Friday, January 19, 2007

Where's the Beef?

It was 1984 and a youthful looking Colorado Senator named Gary Hart was getting traction as the candidate of “new ideas.” Presumptive front-runner, former Vice President Walter Mondale appeared to be a dinosaur as Hart scored an upset in New Hampshire.

The two candidates were about the same age but the combination of Gary Hart’s hair and “new ideas” slogan propelled him to the top tier. Only fifteen at the time, I was astounded how Gary Hart succeeded while offering so little substance.

You may recall a popular television commercial for the fast food chain restaurant, Wendy’s at the time. Gray haired Actress Clara Peller stared at an unimpressive looking hamburger and asked, “Where’s the beef?” Mondale effectively neutralized Hart’s momentum by asking the same question about his rival's program.

I happen to respect Gary Hart. Our country should have heeded the report about terrorism he co-authored with former Senator Warren Rudman. This country would be far better off if we had. However, in 1984 Gary Hart was a platitude machine hiding behind the slogan of “new ideas.”

This week Barack Obama announced the formation of his exploratory committee to run for president and he noted the public wanted “something new.” Reading that I immediately thought of Gary Hart and Clara Peller. Where’s the beef?

As E.J. Dionne observed in today’s Washington Post, Democratic presidential candidate John Edwards is running on specifics. Edwards has stated his immediate priorities are not balancing the budget but addressing the nation’s investment deficit. Dionne writes:

“Most Democrats don't like to talk about it, but somebody's taxes are going to have to go up. Edwards, at least, is willing to say which taxes he would raise to keep the deficit from going through the roof. He would start by eliminating Bush's tax cuts for the top 2 percent of income earners, which he defines roughly as those earning more than $180,000 to $200,000 a year.

He wants to increase the capital gains tax for an interesting reason: In an interview this week, he argued that it's wrong to tax income from work at a higher rate than income from capital -- an extension of his long-standing theme that the country should not value ‘wealth over work.’ He also favors a windfall-profits tax on oil companies.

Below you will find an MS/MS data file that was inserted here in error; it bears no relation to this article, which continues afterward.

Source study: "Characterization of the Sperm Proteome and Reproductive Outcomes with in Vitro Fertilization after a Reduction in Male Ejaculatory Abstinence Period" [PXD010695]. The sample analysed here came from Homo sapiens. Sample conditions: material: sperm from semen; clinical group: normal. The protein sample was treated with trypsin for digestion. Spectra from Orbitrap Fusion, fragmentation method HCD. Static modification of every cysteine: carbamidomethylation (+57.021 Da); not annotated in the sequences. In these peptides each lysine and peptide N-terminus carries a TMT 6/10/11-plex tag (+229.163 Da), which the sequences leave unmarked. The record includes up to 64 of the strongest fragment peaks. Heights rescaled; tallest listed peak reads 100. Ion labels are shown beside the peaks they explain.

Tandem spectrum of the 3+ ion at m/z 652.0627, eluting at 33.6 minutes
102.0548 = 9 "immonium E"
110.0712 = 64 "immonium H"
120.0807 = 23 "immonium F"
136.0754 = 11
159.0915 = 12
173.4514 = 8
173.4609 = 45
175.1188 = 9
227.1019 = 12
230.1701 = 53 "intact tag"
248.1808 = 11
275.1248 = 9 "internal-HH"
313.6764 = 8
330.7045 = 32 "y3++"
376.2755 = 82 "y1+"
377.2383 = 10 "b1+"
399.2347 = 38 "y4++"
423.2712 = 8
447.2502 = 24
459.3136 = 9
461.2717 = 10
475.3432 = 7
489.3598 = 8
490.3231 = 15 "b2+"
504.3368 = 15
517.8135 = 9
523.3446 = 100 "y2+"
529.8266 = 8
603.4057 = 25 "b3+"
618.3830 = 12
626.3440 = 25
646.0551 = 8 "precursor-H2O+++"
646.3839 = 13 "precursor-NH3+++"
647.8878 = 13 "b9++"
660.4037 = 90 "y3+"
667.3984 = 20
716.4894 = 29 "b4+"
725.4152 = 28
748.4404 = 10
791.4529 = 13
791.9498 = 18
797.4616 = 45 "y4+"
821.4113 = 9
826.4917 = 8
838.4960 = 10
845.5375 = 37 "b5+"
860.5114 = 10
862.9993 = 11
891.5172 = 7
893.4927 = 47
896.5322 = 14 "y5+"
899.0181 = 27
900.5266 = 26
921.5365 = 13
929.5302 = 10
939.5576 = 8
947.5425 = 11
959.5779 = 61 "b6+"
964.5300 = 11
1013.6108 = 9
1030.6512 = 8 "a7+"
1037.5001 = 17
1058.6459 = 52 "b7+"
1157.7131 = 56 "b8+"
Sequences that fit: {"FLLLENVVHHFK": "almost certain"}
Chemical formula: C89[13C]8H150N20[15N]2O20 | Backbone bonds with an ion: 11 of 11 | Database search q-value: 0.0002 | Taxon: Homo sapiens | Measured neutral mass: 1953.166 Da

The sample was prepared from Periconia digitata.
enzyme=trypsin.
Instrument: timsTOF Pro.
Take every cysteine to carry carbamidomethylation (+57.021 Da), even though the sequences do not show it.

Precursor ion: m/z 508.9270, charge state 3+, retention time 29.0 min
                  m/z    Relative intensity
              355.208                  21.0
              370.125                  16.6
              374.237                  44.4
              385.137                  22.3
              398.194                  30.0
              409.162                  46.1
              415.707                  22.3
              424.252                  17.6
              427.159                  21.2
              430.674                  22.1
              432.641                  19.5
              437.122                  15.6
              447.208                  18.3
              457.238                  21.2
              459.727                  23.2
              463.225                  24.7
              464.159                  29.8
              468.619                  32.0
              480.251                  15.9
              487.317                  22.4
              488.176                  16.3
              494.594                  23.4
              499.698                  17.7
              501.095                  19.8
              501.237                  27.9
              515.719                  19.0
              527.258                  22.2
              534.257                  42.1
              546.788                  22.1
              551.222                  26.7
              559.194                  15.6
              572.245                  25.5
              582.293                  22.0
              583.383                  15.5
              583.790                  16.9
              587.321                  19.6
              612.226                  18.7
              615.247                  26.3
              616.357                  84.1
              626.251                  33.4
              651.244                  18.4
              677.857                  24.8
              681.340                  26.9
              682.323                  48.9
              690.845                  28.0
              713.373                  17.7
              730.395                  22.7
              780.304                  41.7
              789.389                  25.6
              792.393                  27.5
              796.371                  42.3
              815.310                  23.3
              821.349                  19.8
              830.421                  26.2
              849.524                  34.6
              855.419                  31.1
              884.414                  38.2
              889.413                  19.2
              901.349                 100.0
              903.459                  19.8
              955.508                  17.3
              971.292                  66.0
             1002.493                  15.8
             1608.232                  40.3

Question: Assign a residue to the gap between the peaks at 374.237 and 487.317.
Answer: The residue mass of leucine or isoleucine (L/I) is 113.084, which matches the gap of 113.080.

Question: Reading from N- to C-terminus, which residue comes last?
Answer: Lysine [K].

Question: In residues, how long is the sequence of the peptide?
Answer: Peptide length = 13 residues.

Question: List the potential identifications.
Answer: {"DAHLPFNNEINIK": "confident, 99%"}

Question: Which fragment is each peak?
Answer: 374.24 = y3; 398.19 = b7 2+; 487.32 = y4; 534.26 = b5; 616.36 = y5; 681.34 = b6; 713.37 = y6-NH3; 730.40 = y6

But since health coverage and ‘transforming the energy economy of this country’ are first on his to-do list, Edwards says he is prepared to disappoint voters who make a balanced budget their top priority.

Edwards deserves points for honesty and for stating the politically difficult truth that both fiscal and social balance demand a comprehensive health-care fix.”
My favored candidate for 2008 was Wisconsin Senator Russ Feingold but he’s not running. My next preference is former Vice President Al Gore but it doesn’t appear he has the fire in the belly anymore.

As I’ve written previously, Edwards record about the Iraq War troubles me. I believe he supported the congressional resolution supporting President Bush’s misguided venture in Iraq out of political expediency. I can’t help but wonder if his “apology” for supporting the war is also about political expediency. War requires a higher standard of leadership than he’s provided. Yes, today he’s speaking out but seventy percent of the public is with him now. We needed Edwards to speak out in 2002-2003.

Nevertheless, I appreciate the progressive campaign Edwards is waging on domestic policy and the specifics he’s offering. In 2004, I regarded Edwards as a Ken Doll and his “two Americas” campaign a mere slogan. This time it appears he’s rising above platitudes.

Do platitude machines Hillary Clinton and Barack Obama have any beef to offer? A cynic might recall how Walter Mondale was honest and specific. He told a nationally televised audience at the Democratic National Convention:

“President Reagan will raise your taxes. So will I. He won’t tell you. I just did.”
The deficit was out of control but Reagan promised not to raise taxes, won in a landslide and raised taxes for the middle class anyway, which he called “revenue enhancements.” And he got away with it.

An optimist however might note John Edwards on his worst day is far more charismatic than Walter Mondale ever was on his best day. Perhaps Edwards is just the candidate to sell a specific progressive program and earn a mandate for real change. Without either Feingold or Gore in the race I don’t know which candidate I’m going to volunteer for yet. For damn sure I want more than platitudes such as “something new” offered by Obama. I want to know where the beef is.

1 comment:

liberal journal man said...

As your post points out, Edwards is putting forth a smart, ideas with substance, grassroots campaign. He had a 'Real Solutions' booklet in 2004 full of policy proposals, but he didn't beat his drum on it because I think he was jockeying for the VP spot. I like him, but I'm going to wait and see.